After living through 10 consecutive years without a single hurricane, complacent Connecticans and all New Enganders received a rude and disastrous awakening the morning of August 31, 1954, when giant Category 5 hurricane Carol, with winds gusting to 130 miles per hour, moved swiftly across Long Island, and then slammed into the area between Groton and Old Saybrook.
The storm, which had formed off the Florida coast only six days before, had been expected by forecasters to spend its force on North and South Carolina. But the rapidly intensifying storm surprised forecasters, when it only brushed the Carolina coast, turned and headed north.
The storm caused devastation across New England, damaging more than 10,000 homes , killing as many as 65 people, and causing $460 million damage.
In Connecticut, hundreds of oceanfront cottages were damaged or destroyed. At Old Saybrook and elsewhere along the coast, hundreds of small craft were smashed against docks and break walls, crushed by surging waves, or driven onto shoals, beaches and sandbars. Downtown Providence, Rhode Island was flooded with up to 12 feet of water, and in Boston, Carol blew the steeple off the Od North Church (the “one if by land, two if by sea” church of Paul Revere’s famous ride). Overall, more than 3,000 boats were destroyed, as well as 3500 automobiles.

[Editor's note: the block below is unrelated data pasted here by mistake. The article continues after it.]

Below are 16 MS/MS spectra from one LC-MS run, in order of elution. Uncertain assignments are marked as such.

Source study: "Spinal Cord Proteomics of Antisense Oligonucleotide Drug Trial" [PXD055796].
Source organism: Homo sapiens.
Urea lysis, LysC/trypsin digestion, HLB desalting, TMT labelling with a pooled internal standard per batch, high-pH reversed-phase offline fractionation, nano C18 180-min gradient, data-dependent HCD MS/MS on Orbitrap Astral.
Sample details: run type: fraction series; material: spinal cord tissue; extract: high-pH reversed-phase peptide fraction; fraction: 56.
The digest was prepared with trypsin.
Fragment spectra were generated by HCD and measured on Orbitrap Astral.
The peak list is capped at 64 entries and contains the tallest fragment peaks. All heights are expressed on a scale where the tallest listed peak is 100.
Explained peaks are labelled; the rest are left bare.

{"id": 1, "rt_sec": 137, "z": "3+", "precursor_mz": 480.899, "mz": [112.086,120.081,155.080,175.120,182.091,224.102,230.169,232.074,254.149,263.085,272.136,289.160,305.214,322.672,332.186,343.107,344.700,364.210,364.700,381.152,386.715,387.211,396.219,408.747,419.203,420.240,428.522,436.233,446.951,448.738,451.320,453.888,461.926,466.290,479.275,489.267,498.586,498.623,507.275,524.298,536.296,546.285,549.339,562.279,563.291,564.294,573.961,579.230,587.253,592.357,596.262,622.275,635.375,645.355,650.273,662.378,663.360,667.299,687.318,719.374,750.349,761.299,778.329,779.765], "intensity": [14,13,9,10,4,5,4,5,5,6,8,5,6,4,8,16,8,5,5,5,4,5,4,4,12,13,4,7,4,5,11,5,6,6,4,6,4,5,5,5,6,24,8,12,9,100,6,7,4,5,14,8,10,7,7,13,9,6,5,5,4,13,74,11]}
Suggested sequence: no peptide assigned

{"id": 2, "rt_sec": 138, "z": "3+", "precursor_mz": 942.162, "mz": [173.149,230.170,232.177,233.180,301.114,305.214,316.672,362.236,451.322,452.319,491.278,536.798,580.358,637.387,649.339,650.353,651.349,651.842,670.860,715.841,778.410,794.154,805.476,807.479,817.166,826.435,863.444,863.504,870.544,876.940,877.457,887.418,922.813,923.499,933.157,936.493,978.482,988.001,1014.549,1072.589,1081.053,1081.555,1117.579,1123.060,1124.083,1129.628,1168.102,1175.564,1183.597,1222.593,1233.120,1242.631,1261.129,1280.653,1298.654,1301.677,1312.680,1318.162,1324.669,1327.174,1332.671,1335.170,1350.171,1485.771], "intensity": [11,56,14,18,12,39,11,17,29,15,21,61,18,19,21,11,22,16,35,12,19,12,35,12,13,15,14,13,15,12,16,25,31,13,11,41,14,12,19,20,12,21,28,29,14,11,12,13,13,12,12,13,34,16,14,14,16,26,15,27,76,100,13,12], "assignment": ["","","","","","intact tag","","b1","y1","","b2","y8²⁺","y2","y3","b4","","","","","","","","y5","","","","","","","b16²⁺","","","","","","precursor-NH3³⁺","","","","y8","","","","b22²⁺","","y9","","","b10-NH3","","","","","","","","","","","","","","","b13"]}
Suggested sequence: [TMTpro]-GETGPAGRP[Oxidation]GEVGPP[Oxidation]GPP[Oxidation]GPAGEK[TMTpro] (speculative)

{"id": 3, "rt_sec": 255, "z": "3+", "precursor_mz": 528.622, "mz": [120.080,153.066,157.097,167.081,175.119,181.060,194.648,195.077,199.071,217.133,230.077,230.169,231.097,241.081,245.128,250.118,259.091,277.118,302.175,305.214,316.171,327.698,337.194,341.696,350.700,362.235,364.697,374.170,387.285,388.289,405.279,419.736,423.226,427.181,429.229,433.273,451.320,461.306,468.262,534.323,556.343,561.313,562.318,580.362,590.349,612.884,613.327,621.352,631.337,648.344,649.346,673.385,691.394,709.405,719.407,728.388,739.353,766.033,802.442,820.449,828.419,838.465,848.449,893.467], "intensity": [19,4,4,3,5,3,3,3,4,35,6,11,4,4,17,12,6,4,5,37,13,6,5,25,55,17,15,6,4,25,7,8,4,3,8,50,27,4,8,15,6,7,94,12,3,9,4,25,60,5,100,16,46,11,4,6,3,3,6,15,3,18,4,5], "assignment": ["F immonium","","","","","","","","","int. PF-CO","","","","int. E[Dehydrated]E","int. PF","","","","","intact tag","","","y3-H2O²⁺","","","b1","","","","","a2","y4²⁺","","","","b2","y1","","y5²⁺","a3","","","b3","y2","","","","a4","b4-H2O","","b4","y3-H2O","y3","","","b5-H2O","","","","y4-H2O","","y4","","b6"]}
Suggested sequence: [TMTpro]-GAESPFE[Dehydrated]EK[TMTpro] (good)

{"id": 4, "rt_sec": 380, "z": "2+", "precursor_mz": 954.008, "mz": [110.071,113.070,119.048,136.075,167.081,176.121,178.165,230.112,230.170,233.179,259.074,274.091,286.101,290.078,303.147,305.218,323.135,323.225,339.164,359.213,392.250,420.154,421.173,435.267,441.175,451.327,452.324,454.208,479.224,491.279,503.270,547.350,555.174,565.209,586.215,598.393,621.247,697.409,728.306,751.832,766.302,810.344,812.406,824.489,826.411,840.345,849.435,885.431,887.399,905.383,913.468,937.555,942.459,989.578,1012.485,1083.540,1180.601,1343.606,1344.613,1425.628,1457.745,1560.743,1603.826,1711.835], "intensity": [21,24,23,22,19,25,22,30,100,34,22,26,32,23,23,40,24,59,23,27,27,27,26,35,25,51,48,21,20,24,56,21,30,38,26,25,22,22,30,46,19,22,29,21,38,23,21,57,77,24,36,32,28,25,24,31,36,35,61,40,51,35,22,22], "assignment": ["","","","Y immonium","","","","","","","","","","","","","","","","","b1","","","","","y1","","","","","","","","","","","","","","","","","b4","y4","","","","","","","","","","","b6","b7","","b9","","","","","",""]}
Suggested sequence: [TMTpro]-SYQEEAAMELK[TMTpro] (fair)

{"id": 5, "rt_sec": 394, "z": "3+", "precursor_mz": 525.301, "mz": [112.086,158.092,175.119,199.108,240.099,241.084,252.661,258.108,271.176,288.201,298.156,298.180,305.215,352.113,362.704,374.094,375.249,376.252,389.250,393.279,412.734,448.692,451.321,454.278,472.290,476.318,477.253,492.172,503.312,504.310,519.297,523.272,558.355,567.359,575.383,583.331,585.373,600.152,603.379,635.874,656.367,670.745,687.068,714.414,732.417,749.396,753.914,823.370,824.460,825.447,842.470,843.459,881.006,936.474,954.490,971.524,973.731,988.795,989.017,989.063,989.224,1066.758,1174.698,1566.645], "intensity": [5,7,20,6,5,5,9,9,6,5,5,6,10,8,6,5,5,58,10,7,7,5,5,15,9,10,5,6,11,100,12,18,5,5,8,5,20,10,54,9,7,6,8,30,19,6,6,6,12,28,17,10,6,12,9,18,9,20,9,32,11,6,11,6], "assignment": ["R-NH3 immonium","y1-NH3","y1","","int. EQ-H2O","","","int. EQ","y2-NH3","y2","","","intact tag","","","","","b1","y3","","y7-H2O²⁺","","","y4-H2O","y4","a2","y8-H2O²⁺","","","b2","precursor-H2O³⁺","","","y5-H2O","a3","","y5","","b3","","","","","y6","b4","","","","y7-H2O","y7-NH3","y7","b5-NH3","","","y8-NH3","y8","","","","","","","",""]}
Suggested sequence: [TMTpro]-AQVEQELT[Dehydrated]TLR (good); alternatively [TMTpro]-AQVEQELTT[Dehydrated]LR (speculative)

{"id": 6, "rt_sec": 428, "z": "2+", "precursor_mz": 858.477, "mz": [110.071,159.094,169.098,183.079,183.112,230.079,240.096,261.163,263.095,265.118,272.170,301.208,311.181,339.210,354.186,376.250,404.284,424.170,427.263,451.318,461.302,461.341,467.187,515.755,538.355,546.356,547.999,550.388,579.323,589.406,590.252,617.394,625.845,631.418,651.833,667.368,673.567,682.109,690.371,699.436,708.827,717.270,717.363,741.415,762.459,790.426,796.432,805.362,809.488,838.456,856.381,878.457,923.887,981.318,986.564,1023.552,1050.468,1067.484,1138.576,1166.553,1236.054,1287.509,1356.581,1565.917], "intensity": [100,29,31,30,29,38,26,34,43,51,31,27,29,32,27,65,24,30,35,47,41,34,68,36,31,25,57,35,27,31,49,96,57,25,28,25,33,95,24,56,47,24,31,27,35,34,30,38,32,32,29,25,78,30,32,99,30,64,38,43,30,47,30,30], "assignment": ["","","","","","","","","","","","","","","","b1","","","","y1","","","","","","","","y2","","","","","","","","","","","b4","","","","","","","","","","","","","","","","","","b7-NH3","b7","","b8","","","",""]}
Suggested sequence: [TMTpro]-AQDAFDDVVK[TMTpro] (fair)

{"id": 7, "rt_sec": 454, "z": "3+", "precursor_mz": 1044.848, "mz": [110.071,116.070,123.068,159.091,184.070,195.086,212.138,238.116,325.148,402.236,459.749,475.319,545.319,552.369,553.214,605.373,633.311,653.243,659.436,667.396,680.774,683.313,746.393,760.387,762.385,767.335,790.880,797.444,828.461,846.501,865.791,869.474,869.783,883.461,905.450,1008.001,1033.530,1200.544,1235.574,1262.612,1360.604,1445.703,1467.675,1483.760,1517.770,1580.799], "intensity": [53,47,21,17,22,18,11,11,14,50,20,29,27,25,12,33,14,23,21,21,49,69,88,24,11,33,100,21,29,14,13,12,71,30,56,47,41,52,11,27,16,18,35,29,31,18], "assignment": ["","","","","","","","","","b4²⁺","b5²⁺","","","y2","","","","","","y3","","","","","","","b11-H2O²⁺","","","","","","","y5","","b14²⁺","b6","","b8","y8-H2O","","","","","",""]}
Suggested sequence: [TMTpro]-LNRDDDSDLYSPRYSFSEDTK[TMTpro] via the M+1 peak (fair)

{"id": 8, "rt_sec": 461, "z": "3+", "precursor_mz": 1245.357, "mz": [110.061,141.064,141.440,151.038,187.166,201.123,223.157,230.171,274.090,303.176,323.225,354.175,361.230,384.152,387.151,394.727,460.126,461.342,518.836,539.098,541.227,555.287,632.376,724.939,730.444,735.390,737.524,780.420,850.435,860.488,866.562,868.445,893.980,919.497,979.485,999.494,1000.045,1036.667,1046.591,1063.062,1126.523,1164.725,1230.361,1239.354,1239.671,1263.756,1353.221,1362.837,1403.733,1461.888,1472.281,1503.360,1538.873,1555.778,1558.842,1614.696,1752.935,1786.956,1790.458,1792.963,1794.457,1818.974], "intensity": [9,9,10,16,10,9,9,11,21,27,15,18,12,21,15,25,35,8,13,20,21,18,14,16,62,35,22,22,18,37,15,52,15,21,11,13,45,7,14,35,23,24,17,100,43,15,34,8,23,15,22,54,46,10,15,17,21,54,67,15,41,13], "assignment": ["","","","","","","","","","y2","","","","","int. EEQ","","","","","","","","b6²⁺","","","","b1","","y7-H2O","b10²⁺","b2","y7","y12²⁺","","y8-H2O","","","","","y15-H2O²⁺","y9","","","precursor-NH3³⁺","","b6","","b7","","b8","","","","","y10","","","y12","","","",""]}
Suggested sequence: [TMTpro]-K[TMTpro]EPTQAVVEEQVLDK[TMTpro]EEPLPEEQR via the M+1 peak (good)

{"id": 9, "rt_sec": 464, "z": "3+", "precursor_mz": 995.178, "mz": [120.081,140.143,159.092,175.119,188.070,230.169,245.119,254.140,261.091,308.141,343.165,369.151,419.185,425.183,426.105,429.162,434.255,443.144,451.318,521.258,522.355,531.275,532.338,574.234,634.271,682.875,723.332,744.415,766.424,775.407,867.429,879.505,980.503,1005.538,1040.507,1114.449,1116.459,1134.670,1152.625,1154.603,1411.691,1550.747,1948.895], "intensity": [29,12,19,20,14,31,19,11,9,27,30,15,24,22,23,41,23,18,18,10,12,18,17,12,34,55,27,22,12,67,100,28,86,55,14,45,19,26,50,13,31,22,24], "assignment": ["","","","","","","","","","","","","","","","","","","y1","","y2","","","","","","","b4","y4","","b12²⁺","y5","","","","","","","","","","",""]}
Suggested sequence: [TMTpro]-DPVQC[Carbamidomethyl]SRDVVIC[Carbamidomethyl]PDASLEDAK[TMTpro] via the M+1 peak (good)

Power lines were downed, and phones cut off across the region, as water and falling limbs damaged homes and businesses. A third of all New Englanders lost power; many remained in the dark for several days.
Thousands of trees were destroyed by the blasting winds, while millions of limbs and branches were broken on trees that survived. Connecticut’s apple farmers lost 20 to 50 percent of their McIntosh apples, the state’s most important fruit crop. Losses to that crop alone totaled as many as 300,000 bushels. Additional concerns were raised because the storm carried beetles and other insects that transmitted Dutch elm disease and other arbor infections miles from their origins, further spreading the devastating tree blight. Along the Connecticut River, shade tobacco leaves, though already harvested, were damaged by storm rains coming through the tobacco barns’ ventilator openings. Throughout New England, Up to 40 percent of the region’s apple, peach, corn, and tomato crops were completely lost.
Carol’s impact on the region was so severe, National Weather service stopped using “Carol” as a name for future hurricanes for a decade. After one more appearance in 1965, the name “Carol” was permanently retired.
“Hurricane Carol, So Deadly Her Name Was Retired,” New England Historical Society
“Hurricane Carol – The Monster of 1954,” Way Too Much Weather
“1954 – Hurricane Carol ,” Science and Society